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India Calling: An Intimate Portrait of a Nation's Remaking Paperback – January 3, 2012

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Editorial Reviews


India Calling is a fine book, elegant, self-aware and unafraid of contradictions and complexity. Giridharadas captures fundamental changes in the nature of family and class relationships and the very idea of what it means to be an Indian.” ―The New York Times Book Review

“[A] smart, evocative and sharply observed memoir . . . Giridharadas's narrative gusto makes the familiar fresh.” ―The Wall Street Journal

“[A] readable, intriguing book . . . [Giridharadas is] a marvelous journalist--intrepid, easy to like, curious . . . India Calling connects us to a new India, and an engaging new voice.” ―The Plain Dealer (Cleveland)

“A beautifully written, intelligent look at the cultural history and changes of India . . . The book [is] worth reading because of [Giridharadas's] skill as a writer . . . Giridharadas publishes sentences and paragraphs that are exquisitely worded, to the point of becoming downright memorable, and certainly quotable.” ―Star Tribune (Minneapolis)

“The moving story of an unexpected romance between a young American and a country he never knew was his to love.” ―San Jose Mercury News

“Capturing the monumental changes sweeping India is a feat many attempt but few manage . . . In India Calling, Giridharadas has written the best of this now established genre . . . A finely observed portrait of the modern nation.” ―Financial Times

“Eloquent . . . [Giridharadas's] gritty and witty pen portraits of a host of Indian characters and places make a great read.” ―Sunday Herald Sun (Melbourne, Australia)

“Warm, witty and highly perceptive . . . Where Naipaul's gaze was excoriating, almost half a century later, Giridharadas's scrutiny, though no less penetrating, is kinder and gentler. In this return of the native genre, India Calling is an honorable successor to Naipaul's classic [An Area of Darkness].” ―The Canberra Times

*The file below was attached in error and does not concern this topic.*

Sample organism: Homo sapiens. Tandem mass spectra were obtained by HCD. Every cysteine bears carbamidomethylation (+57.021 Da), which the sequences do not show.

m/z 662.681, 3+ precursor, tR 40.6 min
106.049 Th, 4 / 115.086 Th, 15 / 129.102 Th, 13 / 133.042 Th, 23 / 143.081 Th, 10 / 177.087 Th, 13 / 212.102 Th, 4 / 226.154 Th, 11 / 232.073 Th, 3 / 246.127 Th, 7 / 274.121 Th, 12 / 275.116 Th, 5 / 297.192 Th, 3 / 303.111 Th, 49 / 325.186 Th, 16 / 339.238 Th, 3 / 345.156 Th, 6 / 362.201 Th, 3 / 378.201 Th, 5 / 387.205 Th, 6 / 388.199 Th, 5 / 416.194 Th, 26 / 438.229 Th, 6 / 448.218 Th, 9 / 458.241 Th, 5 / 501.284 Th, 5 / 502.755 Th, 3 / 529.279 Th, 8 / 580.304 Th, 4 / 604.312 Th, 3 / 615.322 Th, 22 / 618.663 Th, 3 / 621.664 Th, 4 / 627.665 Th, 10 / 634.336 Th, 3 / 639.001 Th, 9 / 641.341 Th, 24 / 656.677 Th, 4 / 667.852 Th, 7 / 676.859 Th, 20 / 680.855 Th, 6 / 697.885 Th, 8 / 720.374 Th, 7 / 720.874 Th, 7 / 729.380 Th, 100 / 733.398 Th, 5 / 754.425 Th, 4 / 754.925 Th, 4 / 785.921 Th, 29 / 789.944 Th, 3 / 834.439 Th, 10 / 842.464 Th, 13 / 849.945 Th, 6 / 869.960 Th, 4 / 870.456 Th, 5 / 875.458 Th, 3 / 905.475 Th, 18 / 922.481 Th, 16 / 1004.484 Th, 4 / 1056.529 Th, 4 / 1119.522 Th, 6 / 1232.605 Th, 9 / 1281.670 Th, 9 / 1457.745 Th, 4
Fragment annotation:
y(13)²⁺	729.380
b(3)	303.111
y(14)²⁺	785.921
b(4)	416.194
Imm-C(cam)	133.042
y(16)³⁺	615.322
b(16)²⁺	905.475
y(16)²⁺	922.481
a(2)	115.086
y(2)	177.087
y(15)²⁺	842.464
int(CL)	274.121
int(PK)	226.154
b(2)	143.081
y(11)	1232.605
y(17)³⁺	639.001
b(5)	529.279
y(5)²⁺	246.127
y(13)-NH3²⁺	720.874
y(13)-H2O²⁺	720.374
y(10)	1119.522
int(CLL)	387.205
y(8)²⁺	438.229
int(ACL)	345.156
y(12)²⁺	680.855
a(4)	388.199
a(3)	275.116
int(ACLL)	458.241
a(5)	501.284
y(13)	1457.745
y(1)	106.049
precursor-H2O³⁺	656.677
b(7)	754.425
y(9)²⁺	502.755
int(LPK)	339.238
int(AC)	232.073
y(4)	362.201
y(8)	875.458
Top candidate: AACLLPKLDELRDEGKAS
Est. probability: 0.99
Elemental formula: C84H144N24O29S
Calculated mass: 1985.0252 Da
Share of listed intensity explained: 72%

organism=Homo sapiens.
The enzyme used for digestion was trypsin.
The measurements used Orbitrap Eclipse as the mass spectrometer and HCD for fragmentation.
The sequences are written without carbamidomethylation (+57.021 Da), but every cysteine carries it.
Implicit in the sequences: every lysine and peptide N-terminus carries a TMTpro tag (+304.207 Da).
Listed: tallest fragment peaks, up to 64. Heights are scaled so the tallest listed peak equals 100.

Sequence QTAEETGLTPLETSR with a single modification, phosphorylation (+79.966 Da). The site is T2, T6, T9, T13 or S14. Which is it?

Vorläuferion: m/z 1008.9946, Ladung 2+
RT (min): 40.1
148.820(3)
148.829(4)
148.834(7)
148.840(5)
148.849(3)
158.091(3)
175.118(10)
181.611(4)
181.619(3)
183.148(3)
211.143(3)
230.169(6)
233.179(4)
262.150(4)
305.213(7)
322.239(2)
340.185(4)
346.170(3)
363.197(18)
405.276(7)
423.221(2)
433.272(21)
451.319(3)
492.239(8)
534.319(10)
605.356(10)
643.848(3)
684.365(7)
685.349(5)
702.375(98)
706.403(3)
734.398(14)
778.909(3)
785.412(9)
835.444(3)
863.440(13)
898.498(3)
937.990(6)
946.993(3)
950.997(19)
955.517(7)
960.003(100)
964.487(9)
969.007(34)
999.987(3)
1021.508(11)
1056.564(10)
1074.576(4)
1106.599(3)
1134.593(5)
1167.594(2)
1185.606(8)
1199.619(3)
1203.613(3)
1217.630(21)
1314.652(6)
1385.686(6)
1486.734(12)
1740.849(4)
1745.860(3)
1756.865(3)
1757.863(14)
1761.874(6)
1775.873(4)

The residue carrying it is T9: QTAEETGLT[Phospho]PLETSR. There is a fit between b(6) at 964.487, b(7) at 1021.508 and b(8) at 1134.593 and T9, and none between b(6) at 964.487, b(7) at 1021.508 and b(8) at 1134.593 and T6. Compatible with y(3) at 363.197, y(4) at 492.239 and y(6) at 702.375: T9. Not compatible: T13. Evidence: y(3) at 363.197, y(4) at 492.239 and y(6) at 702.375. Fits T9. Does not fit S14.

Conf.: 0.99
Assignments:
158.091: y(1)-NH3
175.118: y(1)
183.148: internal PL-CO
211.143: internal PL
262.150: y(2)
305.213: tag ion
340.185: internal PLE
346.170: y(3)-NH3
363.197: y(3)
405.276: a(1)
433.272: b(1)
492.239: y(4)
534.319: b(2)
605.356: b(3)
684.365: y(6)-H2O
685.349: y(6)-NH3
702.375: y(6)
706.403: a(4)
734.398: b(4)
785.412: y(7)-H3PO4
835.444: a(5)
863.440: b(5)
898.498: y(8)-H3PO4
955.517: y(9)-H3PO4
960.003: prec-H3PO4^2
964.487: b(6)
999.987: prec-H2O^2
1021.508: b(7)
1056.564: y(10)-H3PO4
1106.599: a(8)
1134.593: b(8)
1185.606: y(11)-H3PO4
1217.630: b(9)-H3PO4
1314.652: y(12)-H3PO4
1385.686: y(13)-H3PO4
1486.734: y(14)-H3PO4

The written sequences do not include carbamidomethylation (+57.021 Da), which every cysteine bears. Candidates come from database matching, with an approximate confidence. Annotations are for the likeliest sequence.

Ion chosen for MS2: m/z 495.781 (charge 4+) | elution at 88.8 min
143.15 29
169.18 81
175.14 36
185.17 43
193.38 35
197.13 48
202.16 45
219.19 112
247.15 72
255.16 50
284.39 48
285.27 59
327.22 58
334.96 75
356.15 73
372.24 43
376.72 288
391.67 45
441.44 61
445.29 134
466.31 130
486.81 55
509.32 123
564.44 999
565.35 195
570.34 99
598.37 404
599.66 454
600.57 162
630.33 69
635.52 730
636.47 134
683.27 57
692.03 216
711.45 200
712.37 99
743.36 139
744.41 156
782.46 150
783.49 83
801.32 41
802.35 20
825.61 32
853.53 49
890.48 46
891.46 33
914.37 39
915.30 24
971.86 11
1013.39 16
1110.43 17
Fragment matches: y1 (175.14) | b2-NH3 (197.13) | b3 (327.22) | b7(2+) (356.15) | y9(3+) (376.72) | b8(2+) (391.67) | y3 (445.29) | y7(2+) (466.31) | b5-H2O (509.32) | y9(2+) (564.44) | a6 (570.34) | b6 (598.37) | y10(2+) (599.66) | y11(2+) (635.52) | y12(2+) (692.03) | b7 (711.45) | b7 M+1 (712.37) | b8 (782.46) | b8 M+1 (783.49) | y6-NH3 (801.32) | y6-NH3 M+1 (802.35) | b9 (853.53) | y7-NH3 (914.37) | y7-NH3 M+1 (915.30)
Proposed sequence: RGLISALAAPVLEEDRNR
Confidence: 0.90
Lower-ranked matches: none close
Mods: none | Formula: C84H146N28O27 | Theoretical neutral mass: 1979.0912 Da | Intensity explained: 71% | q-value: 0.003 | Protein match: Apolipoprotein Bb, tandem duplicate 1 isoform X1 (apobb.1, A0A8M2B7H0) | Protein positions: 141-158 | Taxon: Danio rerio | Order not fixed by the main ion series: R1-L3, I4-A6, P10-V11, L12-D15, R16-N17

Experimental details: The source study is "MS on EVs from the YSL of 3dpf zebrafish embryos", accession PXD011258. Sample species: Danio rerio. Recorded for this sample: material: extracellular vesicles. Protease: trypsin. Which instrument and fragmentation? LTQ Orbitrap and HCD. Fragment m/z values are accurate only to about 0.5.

“Giridharadas successfully uses his first-hand account of self-discovery to illustrate a larger picture of empowering change.” ―The Christian Science Monitor

“I doubt that there's any writer today who is a more acute observer of ‘the new India.'” ―The Christian Century

“An eminently readable, closely observed book on a fascinating subject . . . [Giridharadas is] the perfect intermediary between Western readers and the world he introduces.” ―Readings.com.au (Australia)

“Giridharadas offers a fine-grained portrait of what seismic changes mean at the ground level . . . [and] captures in sharply observed portraits how people react to the gale force of a major change.” ―Curledup.com

“Rarely has an author deciphered the Indian enigma the way Anand Giridharadas does in India Calling. By lucidly portraying the country's real locomotive--its vast and populous youth--he provides the most timely and elegant guide to perhaps the most important next generation in the world.” ―Parag Khanna, author of The Second World and How to Run the World

“Anand Giridharadas is more than just a widely admired journalist; with India Calling he has transformed into a fluent, witty, and intelligent writer. His very personal and perceptive look at the new India is a memorable debut, full of insight and diversion.” ―William Dalrymple, author of Nine Lives: In Search of the Sacred in Modern India

“Anand Giridharadas has become one of the finest analysts of contemporary India. In India Calling, he has produced an engrossing and acutely observed appreciation of a country that is at once old and new--an enormously readable book in which everyone, at home in India or abroad, will find something distinctive and altogether challenging.” ―Amartya Sen, Nobel laureate in economics

“The emergence of a more dynamic India has been widely observed. Less well understood are the myriad reinventions that make the New India so exciting. In India Calling, Anand Giridharadas renders this change on an intimate scale with a tapestry of keenly observed stories about the changing dreams and frustrations of all walks of Indians--and his own. Savvy and often moving, India Calling is for those who prefer the view from the ground than from thirty thousand feet.” ―Edward Luce, author of In Spite of the Gods: The Rise of Modern India

“In this fresh, clear-eyed account of his stay, the author writes eloquently of how he came upon a very different place from where his parents grew up.” ―Kirkus Reviews

“Well thought out . . . Like a morality play, each chapter reflects a different inner quality, while woven together in the narrative are bits of the author's family history. The portraits . . . show the myriad ways in which India has changed and yet remains the same.” ―Library Journal

About the Author

Anand Giridharadas writes the "Currents" column for the International Herald Tribune and The New York Times online. A native of Cleveland, Ohio, and a graduate of the University of Michigan, he worked in Bombay as a management consultant until 2005, when he began reporting from that city for the Herald Tribune and the Times. He now lives in Cambridge, Massachusetts.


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Product Details

  • Paperback: 288 pages
  • Publisher: St. Martin's Griffin; Reprint edition (January 3, 2012)
  • Language: English
  • ISBN-10: 1250001722
  • ISBN-13: 978-1250001726
  • Product Dimensions: 6.1 x 0.6 x 9.2 inches
  • Shipping Weight: 9.6 ounces (View shipping rates and policies)